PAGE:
As Fosse engages in a series of trysts with the dancers in the Pippin company, we hear "Simple Joys." Pippin is narrated by a Leading Player, originally played by Ben Vereen, who both describes the hero's journey to the audience and interacts with the plot, specifically, goading Pippin during his adventures. In this number, the Player sings about Pippin's journey to visit his grandmother in the countryside. The song opens: "Well I'll sing you the story of a sorrowful lad/ Had everything he wanted, didn't want what he had/ He had wealth and pelf and fame and name and all of that noise/ But he didn't have none of those simple joys." In other words, it's a pretty accurate description of Fosse's philandering emptiness.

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Episode 4, "Glory"/"The Manson Trio," Pippin

The main look viewers get at Fosse's choreography for Pippin comes when we see him rehearsing this section of the war-themed "Glory." It's famously dubbed The Manson Trio, why? Because of Charles Manson, of course. In an interview with Diane Paulus, who directed the heralded Broadway revival of the show in 2013, she explained that she once asked dancer and choreographer Chet Walker, who was in the original cast, how it got the name. "He said, ‘Because Bob was very interested in Charles Manson,'" Paulus said. "It was the idea of the Leading Player as a kind of charismatic leader, kind of a cult leader. That’s a particularly dark way to see it, but it was really illuminating to understand that reference had significance for Fosse: the juxtaposition of song-and-dance and people being killed.” You can see Vereen perform the dance above in a clip from the 1981 TV movie version.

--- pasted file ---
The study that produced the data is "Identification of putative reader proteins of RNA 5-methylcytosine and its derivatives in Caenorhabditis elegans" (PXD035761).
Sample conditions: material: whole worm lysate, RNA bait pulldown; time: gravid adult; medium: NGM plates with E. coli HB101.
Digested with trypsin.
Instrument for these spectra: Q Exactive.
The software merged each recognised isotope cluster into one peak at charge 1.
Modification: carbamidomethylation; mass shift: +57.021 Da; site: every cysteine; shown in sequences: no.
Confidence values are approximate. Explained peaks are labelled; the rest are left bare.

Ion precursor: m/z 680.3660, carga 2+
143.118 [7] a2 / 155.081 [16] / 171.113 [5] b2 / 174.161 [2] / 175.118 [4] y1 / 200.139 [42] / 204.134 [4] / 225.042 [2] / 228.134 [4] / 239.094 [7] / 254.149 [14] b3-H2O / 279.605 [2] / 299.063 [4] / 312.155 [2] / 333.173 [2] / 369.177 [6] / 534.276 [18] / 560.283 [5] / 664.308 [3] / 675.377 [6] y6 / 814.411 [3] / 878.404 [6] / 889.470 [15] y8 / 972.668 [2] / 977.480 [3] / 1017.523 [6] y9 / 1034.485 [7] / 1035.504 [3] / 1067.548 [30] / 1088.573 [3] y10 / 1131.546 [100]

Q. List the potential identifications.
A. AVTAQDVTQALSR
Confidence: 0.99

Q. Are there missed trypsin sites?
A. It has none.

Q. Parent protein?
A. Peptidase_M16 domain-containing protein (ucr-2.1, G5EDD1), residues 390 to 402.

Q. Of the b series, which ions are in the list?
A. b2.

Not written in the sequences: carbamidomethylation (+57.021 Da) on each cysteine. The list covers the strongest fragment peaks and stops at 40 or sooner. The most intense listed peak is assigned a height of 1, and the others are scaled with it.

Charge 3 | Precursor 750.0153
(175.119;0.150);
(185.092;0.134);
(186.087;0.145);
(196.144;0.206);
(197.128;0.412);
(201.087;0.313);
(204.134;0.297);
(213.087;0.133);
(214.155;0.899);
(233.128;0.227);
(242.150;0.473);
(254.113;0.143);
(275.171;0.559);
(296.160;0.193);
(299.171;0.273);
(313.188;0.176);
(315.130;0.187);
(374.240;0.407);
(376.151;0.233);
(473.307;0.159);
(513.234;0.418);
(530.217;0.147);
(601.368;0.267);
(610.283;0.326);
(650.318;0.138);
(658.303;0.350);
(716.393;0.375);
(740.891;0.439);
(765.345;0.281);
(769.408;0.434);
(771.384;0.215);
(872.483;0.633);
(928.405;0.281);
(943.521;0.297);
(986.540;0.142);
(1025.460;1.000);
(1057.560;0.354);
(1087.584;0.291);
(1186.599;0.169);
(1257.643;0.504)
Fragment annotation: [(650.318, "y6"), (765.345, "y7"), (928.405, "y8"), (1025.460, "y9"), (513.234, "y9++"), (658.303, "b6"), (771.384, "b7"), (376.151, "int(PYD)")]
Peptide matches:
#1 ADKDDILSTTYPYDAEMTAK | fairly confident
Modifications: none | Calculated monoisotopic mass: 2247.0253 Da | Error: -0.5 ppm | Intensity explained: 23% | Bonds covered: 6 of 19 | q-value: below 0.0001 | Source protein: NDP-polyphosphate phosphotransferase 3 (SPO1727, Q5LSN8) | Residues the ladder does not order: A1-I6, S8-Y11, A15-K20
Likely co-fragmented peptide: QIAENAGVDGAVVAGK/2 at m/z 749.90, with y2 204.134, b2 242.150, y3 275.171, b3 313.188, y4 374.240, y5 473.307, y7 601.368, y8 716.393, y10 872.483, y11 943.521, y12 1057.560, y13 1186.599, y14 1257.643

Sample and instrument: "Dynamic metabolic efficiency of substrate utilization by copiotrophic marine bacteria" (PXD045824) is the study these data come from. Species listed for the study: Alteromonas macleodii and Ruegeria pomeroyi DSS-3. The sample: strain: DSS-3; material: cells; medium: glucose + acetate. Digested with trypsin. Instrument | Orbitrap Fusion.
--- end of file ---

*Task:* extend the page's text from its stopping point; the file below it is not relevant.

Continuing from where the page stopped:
The scene in the show also highlights Fosse's cruelty upon rejection when he brutally criticizes a dancer who had previously pushed him away when he forced himself upon her. In actuality, Ballerina and Pippin company member Jennifer Nairn-Smith did kick him in real life to get away from his aggressive advances, and received his wrath. "He was a director, a manipulator. He knew the button to make you feel great and he knew the button to make you feel like shit," she said, per Wasson.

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Episode 4, Medley/"I Guess I'll Miss The Man," Pippin

The episode concludes with Fosse contemplating suicide as he imagines the company of Pippin alongside Gwen and his friend the writer Paddy Chayefsky urging him on with a medley of songs from the show. It mirrors not only the climax of Pippin, in which the Player urges Pippin to complete the "perfect act" of self-immolation, but Fosse's film All That Jazz, in which the Fosse stand-in watches his loved ones perform as he sits unconscious in a hospital bed. But in Fosse/Verdon it all wraps up with his daughter Nicole singing Pippin's "I Guess I'll Miss The Man," which stops him from jumping out a window. The song belongs to Pippin's love interest Catherine.